Madison College’s south campus could be an economic driver
The influence of MATC’s planned south campus could be greater than the recent developments on East Washington because of its human and economic impacts.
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Not only could there be more business development in close proximity to the south campus, the new campus also will include an arm of Madison College’s entrepreneurial center. Since the majority of employers in Madison are small businesses, the facility will be a resource for them with seminars, workshops, and collaborative engagement with nearby partners such as the Latino Chamber of Commerce of Dane County and the Madison Black Chamber of Commerce, Omega Schools and Centro Hispano, the Joyce and Marshall Erdman Access Community Health Center Clinic, Head Start’s Park Street location, and the Literacy Network. The center also exists to review and develop business plans and provide other entrepreneurial services.
“That [Park Street] corridor in itself is a health corridor at the other end, but it can also move down toward the Beltline,” Daniels says. “There is also the potential to have other, different types of businesses, a greater diversity of businesses within that corridor that we can actually assist with education, training, and being engaged collaboratively with other groups that help economic development in that area.”
The 75,000-square-foot south campus building also will be open to the community for meetings, events, and association activities. It will offer a full menu of student services, including financial literacy, and serve as a seven-day-a-week campus with alternative programming such as weekend college for people who can’t take advantage of course offerings Monday through Friday.
It also promises to be more accessible than the Truax campus. In the past, Daniels has cited the transportation issues faced by south Madison residents who want to enroll in programming at the Truax campus. Even with public transportation, it takes a big chunk of the morning — upwards of two hours — to get there. This location promises to make transportation much less of an issue, and will feature shuttle service back and forth between the two campuses for students to get hands-on technical training in various course offerings.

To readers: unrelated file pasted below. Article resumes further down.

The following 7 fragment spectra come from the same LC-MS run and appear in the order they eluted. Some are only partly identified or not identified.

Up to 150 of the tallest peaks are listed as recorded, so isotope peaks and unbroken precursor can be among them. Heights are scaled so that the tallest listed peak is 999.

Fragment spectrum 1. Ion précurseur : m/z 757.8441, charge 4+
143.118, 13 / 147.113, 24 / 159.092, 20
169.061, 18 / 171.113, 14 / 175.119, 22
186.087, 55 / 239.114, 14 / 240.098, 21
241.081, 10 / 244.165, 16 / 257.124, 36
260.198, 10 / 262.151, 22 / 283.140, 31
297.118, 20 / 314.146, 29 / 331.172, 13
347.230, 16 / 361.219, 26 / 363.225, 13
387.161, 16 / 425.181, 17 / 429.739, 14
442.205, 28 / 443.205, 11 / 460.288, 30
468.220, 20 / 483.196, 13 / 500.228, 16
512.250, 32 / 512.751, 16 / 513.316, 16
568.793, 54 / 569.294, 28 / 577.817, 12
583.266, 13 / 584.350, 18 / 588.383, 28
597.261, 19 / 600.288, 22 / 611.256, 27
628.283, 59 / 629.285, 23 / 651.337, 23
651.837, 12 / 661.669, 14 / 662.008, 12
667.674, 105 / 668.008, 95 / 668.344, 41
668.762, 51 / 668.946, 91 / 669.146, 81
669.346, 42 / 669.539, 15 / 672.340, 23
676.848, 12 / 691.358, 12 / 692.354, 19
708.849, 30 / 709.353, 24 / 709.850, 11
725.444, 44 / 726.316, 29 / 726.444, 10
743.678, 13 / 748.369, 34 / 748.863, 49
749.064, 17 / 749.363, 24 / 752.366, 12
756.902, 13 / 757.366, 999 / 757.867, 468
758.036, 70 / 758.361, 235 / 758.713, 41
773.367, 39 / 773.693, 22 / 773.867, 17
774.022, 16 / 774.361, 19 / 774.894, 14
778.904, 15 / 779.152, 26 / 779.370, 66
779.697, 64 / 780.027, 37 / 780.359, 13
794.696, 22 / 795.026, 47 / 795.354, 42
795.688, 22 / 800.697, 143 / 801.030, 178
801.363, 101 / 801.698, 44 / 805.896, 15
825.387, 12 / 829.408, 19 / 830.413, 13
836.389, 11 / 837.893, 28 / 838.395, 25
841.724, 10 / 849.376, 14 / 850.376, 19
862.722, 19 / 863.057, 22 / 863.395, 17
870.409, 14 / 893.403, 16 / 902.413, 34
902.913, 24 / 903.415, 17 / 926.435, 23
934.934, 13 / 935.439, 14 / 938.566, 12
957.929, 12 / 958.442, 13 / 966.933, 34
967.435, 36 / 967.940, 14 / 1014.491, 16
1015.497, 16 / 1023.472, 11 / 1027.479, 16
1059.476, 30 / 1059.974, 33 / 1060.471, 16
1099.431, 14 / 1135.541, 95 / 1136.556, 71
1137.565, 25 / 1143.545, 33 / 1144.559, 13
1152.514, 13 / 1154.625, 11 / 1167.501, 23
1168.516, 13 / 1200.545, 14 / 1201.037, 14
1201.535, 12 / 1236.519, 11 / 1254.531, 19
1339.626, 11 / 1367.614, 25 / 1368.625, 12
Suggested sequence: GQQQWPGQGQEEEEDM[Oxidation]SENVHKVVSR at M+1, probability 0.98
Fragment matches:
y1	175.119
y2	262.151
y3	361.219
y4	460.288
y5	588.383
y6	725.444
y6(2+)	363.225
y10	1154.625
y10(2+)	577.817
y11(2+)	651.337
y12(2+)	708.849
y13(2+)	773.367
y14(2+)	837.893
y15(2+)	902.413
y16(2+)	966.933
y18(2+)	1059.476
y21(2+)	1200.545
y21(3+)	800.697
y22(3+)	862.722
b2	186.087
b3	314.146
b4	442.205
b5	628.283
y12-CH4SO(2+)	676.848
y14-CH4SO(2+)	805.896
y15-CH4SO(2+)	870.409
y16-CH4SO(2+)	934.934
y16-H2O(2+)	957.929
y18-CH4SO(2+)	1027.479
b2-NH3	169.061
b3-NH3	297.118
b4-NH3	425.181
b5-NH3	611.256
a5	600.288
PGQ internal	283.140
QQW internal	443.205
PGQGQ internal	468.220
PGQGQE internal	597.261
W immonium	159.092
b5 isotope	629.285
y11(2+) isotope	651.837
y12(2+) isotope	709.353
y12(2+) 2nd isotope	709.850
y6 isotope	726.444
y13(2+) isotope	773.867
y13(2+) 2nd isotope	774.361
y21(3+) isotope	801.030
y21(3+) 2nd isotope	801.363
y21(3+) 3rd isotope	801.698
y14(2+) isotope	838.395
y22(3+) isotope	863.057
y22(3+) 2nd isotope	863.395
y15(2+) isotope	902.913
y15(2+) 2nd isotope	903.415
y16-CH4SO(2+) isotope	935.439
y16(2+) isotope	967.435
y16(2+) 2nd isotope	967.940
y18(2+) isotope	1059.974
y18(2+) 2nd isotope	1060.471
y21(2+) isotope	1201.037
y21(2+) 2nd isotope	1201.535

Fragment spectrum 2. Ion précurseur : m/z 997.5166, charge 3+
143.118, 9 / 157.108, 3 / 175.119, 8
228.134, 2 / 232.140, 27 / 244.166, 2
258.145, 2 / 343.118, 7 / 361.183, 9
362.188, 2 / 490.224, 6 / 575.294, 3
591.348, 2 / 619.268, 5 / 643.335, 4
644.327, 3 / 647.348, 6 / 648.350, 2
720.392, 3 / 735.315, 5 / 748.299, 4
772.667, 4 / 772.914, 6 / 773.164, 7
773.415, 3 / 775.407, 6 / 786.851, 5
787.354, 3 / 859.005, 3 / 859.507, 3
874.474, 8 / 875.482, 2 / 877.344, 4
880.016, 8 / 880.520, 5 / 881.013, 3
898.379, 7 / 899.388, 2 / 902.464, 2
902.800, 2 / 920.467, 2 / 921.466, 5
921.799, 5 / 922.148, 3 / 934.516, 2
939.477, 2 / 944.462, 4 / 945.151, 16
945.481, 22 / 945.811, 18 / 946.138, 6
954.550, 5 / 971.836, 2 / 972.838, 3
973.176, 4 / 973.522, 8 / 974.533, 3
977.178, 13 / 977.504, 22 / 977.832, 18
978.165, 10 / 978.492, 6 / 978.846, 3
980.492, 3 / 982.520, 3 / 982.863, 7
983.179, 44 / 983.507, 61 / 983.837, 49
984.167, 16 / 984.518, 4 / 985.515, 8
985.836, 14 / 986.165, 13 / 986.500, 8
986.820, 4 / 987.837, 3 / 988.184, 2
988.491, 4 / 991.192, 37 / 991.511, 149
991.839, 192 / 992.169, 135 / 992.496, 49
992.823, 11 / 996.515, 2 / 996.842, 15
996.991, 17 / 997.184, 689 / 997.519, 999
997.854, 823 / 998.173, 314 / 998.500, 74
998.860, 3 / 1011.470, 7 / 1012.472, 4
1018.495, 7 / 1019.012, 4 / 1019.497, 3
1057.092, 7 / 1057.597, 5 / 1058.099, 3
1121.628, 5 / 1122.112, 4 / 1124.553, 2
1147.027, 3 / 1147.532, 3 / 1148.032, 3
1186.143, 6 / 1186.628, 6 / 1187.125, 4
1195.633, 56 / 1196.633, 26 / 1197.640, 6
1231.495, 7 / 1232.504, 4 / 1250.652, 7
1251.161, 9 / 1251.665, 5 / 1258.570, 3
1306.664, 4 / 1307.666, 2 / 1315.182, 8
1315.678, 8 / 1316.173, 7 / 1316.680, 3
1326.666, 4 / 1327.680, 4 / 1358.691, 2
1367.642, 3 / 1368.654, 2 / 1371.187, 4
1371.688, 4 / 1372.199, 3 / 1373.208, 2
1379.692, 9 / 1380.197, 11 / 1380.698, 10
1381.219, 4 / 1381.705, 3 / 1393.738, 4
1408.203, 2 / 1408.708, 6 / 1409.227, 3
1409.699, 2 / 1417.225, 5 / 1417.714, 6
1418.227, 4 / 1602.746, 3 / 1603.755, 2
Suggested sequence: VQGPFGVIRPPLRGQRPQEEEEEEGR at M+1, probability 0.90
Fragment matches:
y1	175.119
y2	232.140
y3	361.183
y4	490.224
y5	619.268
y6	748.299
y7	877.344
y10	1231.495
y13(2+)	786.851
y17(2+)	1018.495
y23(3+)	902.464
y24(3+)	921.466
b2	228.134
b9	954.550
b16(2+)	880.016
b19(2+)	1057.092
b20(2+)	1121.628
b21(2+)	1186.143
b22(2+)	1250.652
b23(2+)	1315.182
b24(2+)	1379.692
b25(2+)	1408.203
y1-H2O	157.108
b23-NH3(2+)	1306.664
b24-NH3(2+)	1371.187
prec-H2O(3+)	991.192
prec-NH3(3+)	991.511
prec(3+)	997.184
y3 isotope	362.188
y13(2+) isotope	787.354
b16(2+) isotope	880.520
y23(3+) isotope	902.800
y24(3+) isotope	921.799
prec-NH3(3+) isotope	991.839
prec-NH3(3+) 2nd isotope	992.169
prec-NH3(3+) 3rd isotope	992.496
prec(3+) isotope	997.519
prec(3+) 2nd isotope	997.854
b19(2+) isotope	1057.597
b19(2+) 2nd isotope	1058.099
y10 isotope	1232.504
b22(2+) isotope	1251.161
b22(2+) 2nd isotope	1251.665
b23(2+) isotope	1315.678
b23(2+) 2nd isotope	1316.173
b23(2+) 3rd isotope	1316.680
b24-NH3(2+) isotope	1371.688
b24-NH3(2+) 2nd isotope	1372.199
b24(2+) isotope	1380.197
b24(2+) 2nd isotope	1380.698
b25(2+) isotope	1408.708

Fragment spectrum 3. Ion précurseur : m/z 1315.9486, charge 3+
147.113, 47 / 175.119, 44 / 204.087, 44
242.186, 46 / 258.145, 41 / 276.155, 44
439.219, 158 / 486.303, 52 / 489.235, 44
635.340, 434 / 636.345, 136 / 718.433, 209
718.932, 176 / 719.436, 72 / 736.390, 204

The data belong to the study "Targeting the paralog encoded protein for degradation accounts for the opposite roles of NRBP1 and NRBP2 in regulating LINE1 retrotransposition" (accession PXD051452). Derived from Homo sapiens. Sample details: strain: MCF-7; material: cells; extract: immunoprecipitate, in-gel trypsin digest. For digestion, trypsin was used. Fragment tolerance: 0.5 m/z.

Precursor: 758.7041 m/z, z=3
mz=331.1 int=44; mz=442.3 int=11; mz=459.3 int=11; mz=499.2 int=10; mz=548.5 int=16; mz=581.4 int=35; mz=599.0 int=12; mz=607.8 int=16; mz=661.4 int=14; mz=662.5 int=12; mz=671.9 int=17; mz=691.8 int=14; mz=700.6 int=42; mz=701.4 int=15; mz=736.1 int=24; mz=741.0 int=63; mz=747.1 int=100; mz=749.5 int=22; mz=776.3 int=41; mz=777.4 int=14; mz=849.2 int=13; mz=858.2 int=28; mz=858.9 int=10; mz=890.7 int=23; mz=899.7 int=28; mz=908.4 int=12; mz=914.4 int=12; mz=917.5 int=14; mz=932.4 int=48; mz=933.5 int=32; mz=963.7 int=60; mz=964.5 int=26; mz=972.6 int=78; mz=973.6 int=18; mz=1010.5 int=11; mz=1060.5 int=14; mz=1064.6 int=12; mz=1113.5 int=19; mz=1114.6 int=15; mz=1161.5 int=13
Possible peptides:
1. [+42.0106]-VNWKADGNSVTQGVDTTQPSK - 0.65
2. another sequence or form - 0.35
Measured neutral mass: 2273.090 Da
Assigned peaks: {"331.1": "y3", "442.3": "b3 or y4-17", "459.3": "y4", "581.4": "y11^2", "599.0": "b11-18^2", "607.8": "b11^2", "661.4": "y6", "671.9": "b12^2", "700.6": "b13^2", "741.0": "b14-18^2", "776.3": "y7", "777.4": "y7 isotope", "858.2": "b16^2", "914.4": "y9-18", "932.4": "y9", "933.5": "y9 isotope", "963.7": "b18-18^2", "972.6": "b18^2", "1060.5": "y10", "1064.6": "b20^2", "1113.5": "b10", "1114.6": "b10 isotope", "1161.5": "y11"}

“If it doesn’t make the transportation issue moot, it will greatly minimize it,” Daniels says. “Right across the street from the new site is the bus terminus. We have a number of buses that move throughout the Madison area that come through that terminus. You still are going to have individuals who want to drive a vehicle, and it’s right there off the Beltline near a busy intersection.”
Daniels intends to ask for full approval of these plans before the May meeting of the Wisconsin Technical College System Board. Once approval is granted, Madison College will consummate the sale of the land and start demolition of the existing structure, a former state office building, in June.
The next key date, however, is April 24, when an announcement will be made on fundraising progress at the existing south campus. The overall fundraising goal of $22.8 million includes $2.5 million to secure a grant from the Great Lakes Higher Education Corp., but for now Goldberg will only say that the fundraising is on track.
A number of businesses and foundations have stepped up, including American Family Insurance, CUNA Mutual Group Foundation, Exact Sciences, the Goodman Foundation, J.H. Findorff & Son, Magna Publications (the parent of In Business magazine), the Oscar Rennebohm Foundation, and UW Credit Union.
A number of them specifically cited the labor shortage as the motivation for their donations, Goldberg notes, because they prefer to recruit employees from the local area instead of having to go to southeastern Wisconsin or northern Illinois.
In addition, about 200 Madison College employees have made donations even though most of them probably won’t work at the new south campus site.
Goldberg confides that Daniels convinced him to come out of retirement and lead this fundraising effort to change the narrative for the south side, not grow the college. “As much as I admire about what’s happening on East Washington,” he says, “I believe this has an even more profound human impact in addition to the economic impact.”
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